Difficult relationships at work and office politics are the biggest energy drain for three quarters of employees, a study has found.
Findings outlined in the report, ‘Tough at the Top? New rules of resilience for women’s leadership success’, showed that 90 per cent of male and female employees believe resilience is key to career success.
Yet only 6 per cent of employees said their organisation aided them in improving their ability to cope with workplace pressures.
In response, the report urged employers to focus on building relationships and networking skills among staff.
Report authors Sarah Bond, from For Business Sake Consulting, and Gillian Shapiro, at Shapiro Consulting, said: “This research confirms what many of us already know – that you need to be resilient to make it to the top.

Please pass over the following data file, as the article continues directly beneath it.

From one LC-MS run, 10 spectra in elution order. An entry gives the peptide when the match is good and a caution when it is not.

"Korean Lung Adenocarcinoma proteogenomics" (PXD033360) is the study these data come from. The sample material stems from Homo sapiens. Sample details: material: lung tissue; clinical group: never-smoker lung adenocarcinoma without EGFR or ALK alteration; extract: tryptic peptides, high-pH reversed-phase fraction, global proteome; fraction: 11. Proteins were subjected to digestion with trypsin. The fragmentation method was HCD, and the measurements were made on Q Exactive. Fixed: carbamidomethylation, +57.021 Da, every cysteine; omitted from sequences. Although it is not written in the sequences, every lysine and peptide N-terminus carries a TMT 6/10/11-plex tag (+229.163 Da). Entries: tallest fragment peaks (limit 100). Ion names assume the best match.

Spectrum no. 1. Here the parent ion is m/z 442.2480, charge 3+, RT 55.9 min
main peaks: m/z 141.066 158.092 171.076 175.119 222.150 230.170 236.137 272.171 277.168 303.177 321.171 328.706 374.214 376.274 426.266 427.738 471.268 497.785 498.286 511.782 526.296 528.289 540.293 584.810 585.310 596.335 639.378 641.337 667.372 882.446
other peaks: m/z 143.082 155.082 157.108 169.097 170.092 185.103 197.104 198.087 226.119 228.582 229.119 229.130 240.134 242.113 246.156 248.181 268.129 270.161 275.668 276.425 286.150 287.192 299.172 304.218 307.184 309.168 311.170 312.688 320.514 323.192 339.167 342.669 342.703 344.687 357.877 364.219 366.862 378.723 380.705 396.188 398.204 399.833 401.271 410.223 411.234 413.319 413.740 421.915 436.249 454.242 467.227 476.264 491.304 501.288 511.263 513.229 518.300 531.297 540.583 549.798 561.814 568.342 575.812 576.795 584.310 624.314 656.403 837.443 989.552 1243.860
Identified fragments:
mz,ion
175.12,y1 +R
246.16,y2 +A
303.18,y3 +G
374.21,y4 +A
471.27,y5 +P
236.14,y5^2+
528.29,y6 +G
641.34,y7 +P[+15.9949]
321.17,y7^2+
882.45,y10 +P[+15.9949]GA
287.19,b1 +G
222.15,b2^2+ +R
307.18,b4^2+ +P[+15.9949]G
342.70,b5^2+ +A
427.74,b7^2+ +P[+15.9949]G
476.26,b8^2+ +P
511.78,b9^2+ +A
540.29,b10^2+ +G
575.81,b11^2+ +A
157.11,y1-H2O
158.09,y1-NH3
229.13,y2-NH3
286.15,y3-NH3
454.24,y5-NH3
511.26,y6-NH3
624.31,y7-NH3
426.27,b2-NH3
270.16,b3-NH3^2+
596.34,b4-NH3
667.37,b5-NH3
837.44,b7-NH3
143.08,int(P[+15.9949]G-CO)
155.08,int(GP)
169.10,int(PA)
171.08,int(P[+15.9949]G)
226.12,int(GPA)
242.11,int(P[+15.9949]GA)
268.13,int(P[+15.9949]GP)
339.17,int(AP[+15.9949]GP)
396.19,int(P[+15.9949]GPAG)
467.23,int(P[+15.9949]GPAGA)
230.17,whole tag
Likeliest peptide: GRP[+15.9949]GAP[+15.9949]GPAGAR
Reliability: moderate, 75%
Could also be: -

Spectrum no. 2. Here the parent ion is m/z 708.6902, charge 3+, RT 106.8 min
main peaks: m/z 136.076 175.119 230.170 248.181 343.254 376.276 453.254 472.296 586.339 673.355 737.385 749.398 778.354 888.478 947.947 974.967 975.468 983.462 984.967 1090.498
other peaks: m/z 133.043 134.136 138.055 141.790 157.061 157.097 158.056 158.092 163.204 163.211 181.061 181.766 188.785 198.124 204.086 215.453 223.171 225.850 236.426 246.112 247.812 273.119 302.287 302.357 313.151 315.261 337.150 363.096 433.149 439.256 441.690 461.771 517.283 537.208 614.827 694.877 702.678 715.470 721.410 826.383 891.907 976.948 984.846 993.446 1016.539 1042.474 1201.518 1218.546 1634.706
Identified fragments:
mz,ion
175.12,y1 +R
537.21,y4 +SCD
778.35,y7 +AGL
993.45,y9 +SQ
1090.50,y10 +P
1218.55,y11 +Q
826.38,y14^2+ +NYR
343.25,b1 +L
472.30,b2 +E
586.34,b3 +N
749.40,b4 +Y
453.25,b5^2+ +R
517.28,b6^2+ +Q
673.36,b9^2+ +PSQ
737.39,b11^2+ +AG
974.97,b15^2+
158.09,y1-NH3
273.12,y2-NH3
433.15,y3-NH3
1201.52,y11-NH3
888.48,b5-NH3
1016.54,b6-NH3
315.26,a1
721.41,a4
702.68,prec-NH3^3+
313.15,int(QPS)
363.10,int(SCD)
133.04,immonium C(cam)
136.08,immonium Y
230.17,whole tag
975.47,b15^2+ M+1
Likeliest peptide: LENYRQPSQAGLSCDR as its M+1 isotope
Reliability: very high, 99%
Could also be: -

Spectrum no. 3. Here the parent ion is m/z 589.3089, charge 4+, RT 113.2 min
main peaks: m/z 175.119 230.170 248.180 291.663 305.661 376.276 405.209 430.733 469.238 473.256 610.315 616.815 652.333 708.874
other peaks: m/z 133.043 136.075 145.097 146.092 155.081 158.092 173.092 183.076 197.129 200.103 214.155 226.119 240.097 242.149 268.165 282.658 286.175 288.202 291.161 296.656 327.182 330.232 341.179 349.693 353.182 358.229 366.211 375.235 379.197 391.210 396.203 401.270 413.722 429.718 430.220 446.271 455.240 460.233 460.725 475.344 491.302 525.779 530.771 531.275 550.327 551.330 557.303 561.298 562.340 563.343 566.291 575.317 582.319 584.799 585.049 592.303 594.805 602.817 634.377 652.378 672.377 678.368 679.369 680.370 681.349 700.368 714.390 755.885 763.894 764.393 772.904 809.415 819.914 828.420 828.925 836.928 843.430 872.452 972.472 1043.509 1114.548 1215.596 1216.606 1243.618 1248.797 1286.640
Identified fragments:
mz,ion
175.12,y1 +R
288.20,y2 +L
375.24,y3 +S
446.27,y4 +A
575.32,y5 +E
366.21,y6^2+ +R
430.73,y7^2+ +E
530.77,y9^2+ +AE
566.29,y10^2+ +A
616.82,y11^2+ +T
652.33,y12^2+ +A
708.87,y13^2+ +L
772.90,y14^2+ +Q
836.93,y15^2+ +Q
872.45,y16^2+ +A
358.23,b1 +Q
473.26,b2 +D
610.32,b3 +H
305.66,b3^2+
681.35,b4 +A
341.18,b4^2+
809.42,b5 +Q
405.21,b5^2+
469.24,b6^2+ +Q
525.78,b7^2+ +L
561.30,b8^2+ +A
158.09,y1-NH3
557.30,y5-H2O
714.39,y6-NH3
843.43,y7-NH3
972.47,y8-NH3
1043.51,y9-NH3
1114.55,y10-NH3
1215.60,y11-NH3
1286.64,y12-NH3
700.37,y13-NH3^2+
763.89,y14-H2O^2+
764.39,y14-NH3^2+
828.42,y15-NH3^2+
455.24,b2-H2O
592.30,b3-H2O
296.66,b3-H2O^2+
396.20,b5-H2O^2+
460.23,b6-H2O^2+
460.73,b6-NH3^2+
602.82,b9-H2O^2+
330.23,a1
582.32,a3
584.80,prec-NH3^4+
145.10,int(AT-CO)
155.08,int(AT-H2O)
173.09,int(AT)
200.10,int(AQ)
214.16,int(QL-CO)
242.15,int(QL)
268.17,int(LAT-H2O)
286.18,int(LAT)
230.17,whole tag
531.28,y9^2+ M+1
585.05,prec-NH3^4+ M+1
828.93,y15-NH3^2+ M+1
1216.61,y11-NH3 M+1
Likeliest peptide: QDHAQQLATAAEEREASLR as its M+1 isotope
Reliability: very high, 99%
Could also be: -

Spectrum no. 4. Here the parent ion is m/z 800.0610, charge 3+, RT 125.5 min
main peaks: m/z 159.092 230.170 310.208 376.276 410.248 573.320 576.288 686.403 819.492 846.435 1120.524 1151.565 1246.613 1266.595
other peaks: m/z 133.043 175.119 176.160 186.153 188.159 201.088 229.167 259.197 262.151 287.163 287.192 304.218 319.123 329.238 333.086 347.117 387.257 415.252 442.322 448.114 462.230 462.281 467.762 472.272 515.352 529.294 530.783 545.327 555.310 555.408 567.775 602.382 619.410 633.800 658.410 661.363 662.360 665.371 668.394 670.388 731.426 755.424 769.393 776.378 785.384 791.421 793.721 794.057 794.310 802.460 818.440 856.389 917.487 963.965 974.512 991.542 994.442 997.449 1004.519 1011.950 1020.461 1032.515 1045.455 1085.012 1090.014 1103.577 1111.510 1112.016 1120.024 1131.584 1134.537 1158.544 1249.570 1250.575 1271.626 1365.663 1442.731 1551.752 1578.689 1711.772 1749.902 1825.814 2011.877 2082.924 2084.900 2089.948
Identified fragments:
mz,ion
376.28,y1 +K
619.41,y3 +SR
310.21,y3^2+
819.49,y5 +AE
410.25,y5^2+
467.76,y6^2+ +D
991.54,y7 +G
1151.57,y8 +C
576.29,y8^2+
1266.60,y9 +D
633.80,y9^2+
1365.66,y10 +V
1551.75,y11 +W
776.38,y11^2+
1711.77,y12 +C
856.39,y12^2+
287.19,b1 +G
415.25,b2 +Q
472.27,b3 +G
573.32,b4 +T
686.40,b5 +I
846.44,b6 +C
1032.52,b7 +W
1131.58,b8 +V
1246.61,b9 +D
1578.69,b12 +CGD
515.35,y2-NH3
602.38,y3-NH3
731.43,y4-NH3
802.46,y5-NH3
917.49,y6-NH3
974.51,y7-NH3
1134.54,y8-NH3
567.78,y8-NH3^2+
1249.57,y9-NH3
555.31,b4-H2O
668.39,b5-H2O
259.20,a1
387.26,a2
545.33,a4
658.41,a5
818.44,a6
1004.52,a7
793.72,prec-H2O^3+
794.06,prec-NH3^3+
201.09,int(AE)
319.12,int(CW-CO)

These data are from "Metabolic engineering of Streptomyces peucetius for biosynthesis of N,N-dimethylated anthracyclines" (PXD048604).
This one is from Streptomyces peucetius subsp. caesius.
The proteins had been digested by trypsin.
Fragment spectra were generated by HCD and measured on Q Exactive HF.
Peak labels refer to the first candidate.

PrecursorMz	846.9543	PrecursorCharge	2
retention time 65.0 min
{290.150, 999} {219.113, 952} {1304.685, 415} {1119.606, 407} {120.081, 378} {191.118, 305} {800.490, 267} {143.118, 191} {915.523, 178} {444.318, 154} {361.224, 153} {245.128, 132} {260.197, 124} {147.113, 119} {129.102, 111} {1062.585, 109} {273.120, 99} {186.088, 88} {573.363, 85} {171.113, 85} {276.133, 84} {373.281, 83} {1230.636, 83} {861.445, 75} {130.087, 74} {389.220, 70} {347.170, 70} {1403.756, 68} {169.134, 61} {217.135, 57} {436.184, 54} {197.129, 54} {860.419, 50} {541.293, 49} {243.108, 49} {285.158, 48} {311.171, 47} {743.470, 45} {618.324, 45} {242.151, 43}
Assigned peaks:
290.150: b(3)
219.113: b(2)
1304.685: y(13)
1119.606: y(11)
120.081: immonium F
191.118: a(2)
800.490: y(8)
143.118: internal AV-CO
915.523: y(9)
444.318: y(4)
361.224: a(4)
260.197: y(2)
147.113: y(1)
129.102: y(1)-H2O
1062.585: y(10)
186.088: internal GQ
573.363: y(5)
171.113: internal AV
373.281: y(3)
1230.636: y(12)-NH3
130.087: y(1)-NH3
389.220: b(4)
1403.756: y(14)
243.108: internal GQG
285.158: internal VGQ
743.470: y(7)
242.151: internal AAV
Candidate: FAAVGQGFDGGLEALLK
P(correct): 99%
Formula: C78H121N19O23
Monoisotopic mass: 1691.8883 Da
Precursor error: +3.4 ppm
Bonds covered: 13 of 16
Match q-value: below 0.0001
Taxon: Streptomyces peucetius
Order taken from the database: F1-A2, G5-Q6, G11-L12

“Our starting hypothesis was that you needed to be resilient to deal with the volume and pace of work in the pipeline to the top. This is true, but what really surprised us is that it’s relationships at work that, in the end, get people down.”
The findings show that successful people draw on their networks of professional, political and personal relationships to cope with any crises that occur.
Results found more women (71 per cent) than men (64 per cent) wanted to improve their resilience. However, juggling day-to-day life and working responsibilities came relatively low down the list of stressors for men and women. For women, managing office politics was the main energy drain cited by 76 per cent, which compared to 43 per cent who said the main test of their resilience was organising working life and non-work responsibilities.
Alison Robb, group director of people, customer, communication and commercial at Nationwide, said: “This research gets to the core of how important resilience is and how it can be encouraged and nurtured in women and men in different ways. A better understanding of what drives resilience enables us as employers to continue to develop environments in which male and female employees are given equal opportunities to thrive.”